Development opportunities as council overestimates Housing Land Supply
An appeal to the Planning Inspectorate hit the headlines recently, when it granted planning permission contrary to the decision of a local authority which believed it had a 5+ year Housing Land Supply ("HLS"). The decision has important implications for everyone interested in how councils justify their housing land supply calculations.
The residents of the medieval village of Woolpit, Suffolk had long fought the application for the erection of 49 dwellings, which had been rejected at first instance by Mid Suffolk District Council ("the Council") in September 2017. The site is located 250m south of the village's conservation area, and the listed Priory Cottage is nearby. The site had not been earmarked for development in the local plan. At the Planning Inspectorate hearing on 28 September 2018, the main issue under consideration was whether the Council was able to demonstrate a five-year HLS sufficient to meet the full objectively assessed need for housing.
The Planning Inspector noted that the Council’s strategic policy for housing numbers was more than five years old and had not been reviewed. Accordingly, paragraph 73 of the NPPF 2018 indicates that a council’s HSL is to be assessed against the standard method for calculating local housing need. This calculation resulted in a figure of 858 dwellings for small sites. The Council argued that it could demonstrate a HLS of 5.39 years based on the planning permissions it had granted, and simply provided the appellant with a list of the 561 planning permissions it had given.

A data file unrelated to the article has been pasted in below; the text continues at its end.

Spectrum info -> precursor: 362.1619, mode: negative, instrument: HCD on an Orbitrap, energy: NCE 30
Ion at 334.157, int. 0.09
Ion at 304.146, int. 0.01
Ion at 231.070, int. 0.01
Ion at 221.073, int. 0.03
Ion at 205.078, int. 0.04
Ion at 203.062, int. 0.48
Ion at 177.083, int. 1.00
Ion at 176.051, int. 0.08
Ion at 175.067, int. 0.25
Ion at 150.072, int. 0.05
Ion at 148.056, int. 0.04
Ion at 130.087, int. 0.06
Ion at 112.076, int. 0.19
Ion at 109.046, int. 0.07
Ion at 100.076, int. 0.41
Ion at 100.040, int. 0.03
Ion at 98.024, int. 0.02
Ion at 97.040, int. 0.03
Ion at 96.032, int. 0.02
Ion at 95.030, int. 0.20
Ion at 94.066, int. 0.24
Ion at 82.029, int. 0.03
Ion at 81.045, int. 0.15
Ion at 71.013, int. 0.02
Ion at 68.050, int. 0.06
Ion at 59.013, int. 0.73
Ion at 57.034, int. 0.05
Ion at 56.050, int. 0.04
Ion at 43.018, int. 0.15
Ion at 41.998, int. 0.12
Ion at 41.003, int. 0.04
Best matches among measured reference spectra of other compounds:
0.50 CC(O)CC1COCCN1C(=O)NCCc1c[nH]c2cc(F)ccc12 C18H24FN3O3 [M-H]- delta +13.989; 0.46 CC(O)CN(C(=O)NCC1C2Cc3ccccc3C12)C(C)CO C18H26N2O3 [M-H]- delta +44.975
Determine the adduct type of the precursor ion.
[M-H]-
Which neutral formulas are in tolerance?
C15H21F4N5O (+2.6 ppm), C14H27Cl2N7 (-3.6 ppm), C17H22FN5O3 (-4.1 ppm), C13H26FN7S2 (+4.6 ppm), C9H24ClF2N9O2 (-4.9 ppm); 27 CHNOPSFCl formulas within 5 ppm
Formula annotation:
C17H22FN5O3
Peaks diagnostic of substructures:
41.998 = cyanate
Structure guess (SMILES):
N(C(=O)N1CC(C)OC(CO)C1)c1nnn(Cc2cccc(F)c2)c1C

However, in order for a council to show that they can meet their HLS they must provide evidence that deliverable sites would start to provide housing completions within 5 years. The Planning Inspectorate noted that the Council had "not even come close to discharging the burden", lambasting it for providing information on deliverable sites based on "guesswork".
Furthermore, the requirement under paragraph 73 of the NPPF 2018 requires that a council’s HLS must be made up of "specific sites". It was nigh-on impossible for the appellant to review 561 planning permissions and then eliminate defective planning permissions to extrapolate whether or not a sufficient HLS had been reached. The Planning Inspectorate commented that this was an exercise the council should have undertaken itself.
The Planning Inspectorate concluded that the Council had been "overinflating the supply" and that "it is highly likely that the Council’s HLS is less than 3.4 years". Consequently the Council could not demonstrate a five year HLS, at which point the NPPF's presumption in favour of sustainable development kicked in.
This case is a prime example of why the presumption in favour of sustainable development can be problematic for councils but can be used to the benefit of developers, who now have the opportunity to promote more ‘windfall’ sites for development.
Mid Suffolk Council will not be alone in having placed such reliance on small sites and these councils will now be under intense pressure either to update their local plans or to justify the robustness of their figures and demonstrate a five-year HLS.
The full decision is available from the Planning Inspectorate website under reference APP/W3520/W/18/319492.